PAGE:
Direct Current has been an intermittently hot topic in the Data Center community for over a decade, yet it remains relatively unknown. It is finally beginning to change and many of our customers are starting to consider and actually deploy DC systems. Here's a brief review of the basics of DC vs. AC installations.
The name says it all: Direct Current has a constant, single voltage over time and flows in one direction. Alternating Current (AC) changes direction smoothly back and forth following a sine-wave pattern, usually 50 or 60 times a second. By convention, direct current is said to flow from the positive pole to the negative one. In reality, electrons actually move from the negative pole to the positive pole. With the exception of larger electrical motors, lighting and industrial machinery, most electrical devices internally run on DC. All batteries are also DC.
Why mostly AC?
There is one simple reason for why AC ended up dominating power distribution for the first 100 years and, contrary to what you may have read on the Internet :-), it is not Edison, Tesla or the electric chair: it is basic laws of physics.
Because of physics, electricity and magnetism go hand in hand. An electrical current always generates a magnetic field. However, only a changing magnetic field is capable of generating electrical current. The principle of a changing current in one loop of wire inducing current in another loop of wire is what makes transformers possible and is the reason they only work with AC. Transformers are what allow AC power to be converted back and forth between high-voltage/low current (which is great for long distance distribution since lower current allows more power to flow through a thinner cable) to lower voltage/high current (which is safer and easier to use to power things around the house or office).
Transformers are as fundamental to electrical power distribution as gears are to mechanical power trains. If you are a car enthusiast, think of voltage as the RPMs of the engine and current as the torque. Gears allow you to trade one for the other.
Why DC today?
Most computers internally use low voltage (generally 3 to12 Volt) DC power, which is produced from AC power by a built-in power supply (or two in case of dual power systems). Power supplies are not free and they are not 100% efficient. Also, the AC power feeding those power supplies may have undergone multiple conversions through transformers and Uninterruptible Power Supply (UPS) systems before it got to the server. Thus it makes sense to try to reduce the number of potentially inefficient and failure-prone power conversions within the power distribution chain.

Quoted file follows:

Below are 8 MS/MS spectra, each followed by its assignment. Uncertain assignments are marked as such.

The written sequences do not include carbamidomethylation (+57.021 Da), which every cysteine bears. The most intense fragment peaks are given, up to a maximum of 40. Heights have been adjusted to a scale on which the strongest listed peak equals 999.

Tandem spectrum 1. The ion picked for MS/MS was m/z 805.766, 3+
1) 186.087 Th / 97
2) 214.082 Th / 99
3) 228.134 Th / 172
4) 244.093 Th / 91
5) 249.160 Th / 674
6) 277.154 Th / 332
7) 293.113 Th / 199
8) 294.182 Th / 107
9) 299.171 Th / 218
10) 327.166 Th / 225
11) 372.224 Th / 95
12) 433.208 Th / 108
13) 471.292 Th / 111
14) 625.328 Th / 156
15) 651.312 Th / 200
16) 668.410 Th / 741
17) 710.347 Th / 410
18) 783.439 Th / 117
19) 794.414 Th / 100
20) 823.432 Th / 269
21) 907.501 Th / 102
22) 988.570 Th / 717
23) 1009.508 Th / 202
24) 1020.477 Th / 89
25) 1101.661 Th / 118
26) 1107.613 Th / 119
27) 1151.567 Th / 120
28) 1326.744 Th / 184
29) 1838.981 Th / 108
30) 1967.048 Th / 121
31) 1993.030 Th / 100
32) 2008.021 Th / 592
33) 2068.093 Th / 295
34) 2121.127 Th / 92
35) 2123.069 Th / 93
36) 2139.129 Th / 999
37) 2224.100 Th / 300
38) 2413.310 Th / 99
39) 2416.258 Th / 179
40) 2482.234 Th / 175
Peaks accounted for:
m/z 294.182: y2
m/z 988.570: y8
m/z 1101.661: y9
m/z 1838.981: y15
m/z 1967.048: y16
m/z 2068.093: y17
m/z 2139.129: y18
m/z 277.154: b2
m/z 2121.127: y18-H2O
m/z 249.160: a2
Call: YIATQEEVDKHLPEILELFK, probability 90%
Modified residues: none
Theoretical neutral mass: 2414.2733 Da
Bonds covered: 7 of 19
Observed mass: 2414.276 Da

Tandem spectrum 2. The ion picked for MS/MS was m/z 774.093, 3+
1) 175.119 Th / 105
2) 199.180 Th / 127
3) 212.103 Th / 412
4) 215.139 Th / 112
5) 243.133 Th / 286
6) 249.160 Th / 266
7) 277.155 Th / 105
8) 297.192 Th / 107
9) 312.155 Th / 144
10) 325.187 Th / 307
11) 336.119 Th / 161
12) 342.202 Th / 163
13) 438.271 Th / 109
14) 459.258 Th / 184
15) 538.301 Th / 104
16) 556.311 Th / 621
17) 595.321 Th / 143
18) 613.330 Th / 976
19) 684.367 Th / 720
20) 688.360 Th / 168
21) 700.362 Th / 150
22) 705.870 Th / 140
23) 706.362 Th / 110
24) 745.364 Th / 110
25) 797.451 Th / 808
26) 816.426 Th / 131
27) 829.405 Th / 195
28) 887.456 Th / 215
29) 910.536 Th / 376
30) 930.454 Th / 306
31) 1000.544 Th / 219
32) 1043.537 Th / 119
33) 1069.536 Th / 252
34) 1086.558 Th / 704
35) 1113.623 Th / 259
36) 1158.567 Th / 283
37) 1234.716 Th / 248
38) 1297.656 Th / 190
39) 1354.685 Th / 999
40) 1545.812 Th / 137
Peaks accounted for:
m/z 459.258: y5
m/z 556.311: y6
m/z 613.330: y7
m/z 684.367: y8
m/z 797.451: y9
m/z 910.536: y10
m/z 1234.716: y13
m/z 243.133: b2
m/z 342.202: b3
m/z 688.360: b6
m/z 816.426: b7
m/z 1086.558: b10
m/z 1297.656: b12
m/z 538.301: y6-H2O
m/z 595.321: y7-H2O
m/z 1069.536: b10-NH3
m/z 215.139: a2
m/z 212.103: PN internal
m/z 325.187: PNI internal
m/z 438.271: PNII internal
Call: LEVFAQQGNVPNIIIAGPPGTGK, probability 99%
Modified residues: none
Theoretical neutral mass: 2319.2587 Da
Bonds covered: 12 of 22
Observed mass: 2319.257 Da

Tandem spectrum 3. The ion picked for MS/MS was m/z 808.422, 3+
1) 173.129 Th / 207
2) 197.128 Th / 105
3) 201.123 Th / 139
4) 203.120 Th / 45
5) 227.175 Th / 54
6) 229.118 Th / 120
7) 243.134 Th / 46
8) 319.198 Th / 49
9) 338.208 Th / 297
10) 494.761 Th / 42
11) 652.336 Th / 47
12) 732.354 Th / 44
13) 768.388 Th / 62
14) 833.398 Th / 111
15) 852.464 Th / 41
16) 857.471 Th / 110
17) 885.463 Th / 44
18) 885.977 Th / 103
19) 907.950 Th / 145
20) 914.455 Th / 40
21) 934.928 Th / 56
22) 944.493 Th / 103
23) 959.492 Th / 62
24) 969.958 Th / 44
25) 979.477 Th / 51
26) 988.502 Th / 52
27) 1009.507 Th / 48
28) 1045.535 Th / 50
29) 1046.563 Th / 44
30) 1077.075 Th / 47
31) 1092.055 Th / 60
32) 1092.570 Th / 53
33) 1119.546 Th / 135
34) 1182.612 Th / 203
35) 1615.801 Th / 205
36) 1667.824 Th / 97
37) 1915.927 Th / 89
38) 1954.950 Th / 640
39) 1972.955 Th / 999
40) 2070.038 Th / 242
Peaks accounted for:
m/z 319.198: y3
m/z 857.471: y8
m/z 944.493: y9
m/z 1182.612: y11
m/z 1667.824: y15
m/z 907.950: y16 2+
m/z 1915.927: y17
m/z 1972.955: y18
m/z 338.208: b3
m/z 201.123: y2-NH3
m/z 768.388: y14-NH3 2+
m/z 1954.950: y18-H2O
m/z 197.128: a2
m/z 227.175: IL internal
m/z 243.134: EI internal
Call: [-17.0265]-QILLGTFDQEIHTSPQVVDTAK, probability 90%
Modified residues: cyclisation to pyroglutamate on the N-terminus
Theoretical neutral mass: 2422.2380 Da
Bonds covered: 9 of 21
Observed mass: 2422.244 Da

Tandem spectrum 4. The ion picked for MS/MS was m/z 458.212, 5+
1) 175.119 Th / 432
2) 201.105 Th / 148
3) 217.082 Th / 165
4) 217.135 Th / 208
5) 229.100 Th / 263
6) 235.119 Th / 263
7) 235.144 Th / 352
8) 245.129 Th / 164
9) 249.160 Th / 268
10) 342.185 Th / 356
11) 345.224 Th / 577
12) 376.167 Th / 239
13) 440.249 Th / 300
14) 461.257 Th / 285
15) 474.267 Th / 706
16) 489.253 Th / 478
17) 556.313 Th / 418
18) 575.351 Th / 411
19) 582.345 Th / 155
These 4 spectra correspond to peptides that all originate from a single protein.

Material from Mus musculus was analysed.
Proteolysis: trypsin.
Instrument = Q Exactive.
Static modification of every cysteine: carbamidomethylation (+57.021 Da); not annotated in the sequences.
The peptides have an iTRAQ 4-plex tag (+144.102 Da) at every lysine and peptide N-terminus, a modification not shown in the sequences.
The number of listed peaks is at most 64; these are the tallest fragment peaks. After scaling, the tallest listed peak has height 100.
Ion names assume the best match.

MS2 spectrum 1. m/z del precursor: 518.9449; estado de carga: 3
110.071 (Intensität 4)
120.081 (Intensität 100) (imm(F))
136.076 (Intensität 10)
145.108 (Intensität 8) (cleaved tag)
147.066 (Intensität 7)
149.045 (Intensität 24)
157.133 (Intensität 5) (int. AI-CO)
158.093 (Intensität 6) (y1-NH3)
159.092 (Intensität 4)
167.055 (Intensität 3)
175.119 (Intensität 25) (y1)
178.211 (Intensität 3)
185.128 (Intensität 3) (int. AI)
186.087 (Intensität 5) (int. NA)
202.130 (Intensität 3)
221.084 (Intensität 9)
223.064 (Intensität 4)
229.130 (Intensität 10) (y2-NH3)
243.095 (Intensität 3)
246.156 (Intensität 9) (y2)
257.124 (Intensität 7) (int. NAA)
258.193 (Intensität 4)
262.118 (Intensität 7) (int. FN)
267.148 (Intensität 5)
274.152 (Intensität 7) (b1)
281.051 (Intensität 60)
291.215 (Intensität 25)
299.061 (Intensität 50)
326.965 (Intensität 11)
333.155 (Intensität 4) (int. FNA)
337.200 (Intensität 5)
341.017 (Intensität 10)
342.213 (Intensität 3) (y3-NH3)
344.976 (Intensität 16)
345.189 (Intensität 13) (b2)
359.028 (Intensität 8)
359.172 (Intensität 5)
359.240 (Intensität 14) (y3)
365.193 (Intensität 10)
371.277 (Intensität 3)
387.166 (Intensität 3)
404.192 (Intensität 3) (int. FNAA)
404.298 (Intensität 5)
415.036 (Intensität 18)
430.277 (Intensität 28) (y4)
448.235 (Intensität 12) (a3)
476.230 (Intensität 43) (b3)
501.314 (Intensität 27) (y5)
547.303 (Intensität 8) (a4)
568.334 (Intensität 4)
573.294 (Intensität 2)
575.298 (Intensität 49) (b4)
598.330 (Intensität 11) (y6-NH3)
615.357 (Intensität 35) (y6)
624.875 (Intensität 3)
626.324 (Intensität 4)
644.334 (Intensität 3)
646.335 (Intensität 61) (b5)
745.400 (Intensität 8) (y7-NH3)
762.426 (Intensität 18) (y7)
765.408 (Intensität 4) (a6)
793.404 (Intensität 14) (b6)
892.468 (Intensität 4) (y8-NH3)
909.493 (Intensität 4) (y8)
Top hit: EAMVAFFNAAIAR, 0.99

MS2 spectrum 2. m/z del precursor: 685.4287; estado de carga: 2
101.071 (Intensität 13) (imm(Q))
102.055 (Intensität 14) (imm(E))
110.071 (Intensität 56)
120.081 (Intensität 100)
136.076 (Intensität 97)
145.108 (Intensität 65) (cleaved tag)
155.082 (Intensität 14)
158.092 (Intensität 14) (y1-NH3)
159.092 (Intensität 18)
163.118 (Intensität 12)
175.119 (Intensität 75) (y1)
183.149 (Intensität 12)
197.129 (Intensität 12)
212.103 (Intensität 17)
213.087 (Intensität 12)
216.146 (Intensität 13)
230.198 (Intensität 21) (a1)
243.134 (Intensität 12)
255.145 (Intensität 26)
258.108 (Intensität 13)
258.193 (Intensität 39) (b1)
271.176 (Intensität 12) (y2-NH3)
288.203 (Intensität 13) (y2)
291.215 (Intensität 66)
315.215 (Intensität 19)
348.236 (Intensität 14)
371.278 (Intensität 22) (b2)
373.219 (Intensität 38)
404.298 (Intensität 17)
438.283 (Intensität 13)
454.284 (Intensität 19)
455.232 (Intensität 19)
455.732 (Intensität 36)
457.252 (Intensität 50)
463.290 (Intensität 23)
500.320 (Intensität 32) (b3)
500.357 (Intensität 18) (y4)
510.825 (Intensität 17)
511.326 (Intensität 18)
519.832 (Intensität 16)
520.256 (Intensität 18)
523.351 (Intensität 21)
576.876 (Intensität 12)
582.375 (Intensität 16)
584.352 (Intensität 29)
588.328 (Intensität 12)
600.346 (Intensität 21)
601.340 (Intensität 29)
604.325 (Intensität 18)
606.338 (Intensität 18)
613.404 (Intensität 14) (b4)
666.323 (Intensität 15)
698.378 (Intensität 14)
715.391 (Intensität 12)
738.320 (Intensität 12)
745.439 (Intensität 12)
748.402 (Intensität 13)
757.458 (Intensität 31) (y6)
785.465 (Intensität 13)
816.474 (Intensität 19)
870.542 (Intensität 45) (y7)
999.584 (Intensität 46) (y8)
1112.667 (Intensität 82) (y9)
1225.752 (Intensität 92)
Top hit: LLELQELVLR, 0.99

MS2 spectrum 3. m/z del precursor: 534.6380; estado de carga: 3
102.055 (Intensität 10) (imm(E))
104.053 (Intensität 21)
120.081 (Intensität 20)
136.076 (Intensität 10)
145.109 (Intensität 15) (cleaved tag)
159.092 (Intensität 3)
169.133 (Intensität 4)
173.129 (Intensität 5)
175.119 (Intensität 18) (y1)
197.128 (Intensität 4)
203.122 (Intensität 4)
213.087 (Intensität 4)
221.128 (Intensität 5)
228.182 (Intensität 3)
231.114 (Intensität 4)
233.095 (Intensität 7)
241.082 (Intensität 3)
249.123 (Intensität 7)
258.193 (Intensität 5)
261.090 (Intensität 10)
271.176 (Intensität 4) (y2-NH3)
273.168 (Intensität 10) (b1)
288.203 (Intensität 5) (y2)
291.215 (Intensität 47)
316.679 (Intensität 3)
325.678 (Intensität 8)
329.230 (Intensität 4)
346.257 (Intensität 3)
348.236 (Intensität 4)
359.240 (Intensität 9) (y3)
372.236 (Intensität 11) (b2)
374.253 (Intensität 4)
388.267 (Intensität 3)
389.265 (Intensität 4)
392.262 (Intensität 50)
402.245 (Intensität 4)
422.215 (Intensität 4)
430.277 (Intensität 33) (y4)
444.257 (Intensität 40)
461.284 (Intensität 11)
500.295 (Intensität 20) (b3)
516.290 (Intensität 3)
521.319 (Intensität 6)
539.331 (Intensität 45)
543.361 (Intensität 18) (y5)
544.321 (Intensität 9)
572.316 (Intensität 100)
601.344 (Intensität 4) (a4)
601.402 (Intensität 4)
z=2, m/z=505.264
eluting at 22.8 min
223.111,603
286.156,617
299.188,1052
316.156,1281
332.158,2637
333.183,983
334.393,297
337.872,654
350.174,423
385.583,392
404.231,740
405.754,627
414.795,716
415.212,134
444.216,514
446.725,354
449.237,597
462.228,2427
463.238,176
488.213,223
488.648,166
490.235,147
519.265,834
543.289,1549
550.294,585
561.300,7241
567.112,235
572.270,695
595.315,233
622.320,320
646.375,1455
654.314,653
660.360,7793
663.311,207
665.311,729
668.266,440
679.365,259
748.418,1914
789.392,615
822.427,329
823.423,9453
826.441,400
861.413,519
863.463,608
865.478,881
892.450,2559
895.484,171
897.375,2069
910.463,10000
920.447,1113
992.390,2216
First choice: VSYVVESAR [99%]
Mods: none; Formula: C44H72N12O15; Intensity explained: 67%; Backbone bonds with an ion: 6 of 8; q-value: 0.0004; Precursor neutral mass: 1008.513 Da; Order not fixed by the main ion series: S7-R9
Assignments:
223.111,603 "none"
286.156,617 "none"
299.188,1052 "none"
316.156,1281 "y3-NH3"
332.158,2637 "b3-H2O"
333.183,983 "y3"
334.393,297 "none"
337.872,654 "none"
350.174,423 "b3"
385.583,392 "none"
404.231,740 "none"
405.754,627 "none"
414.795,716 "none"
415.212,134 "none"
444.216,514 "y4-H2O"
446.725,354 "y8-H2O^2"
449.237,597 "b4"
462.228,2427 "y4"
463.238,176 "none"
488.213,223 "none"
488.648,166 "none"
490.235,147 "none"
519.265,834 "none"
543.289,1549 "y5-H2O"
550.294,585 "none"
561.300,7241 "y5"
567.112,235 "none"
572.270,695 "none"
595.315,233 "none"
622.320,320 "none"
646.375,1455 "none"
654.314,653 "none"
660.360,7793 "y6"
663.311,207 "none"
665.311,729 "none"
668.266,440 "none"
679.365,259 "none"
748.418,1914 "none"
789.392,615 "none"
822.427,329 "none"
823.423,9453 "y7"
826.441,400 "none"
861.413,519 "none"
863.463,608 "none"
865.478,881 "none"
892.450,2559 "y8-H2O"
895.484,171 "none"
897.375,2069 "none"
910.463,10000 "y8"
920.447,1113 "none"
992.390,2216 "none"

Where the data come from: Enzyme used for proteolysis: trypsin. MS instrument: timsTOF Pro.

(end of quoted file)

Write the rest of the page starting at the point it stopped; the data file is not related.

The promise of DC-based power distribution is enabling systems with fewer power conversion points, making them simpler and more efficient. DC power is also what batteries provide, which has the benefit of eliminating the need for UPS systems to convert the output of backup batteries to AC. DC systems for data centers tend to operate at either 220 to 240V DC (e.g. in China) or 380V DC (in Europe and the U.S.).
Do you need new hardware?
Not necessarily. It turns out that the input stage of most power supplies of most servers on the market today is a simple rectifier that converts incoming AC into DC. If connected to a DC circuit with similar voltage, it pretty much just works. The catch is that some manufacturers have not anticipated this and have not officially certified their products for DC operation, so they may actually work but you might be violating their warranty terms by using DC power. The good news is most manufacturers are working on changing that.
Do you need new a new power monitoring system?
With Packet Power - no. Most power monitoring systems on the market today support only AC systems. Packet Power provides a complete set of monitoring solutions covering most AC systems as well as 12V DC, 48V DC, 220V DC and 380V DC systems within a single solution. We are the first wireless monitoring system deployed in data centers with dual AC/DC data power distribution infrastructures.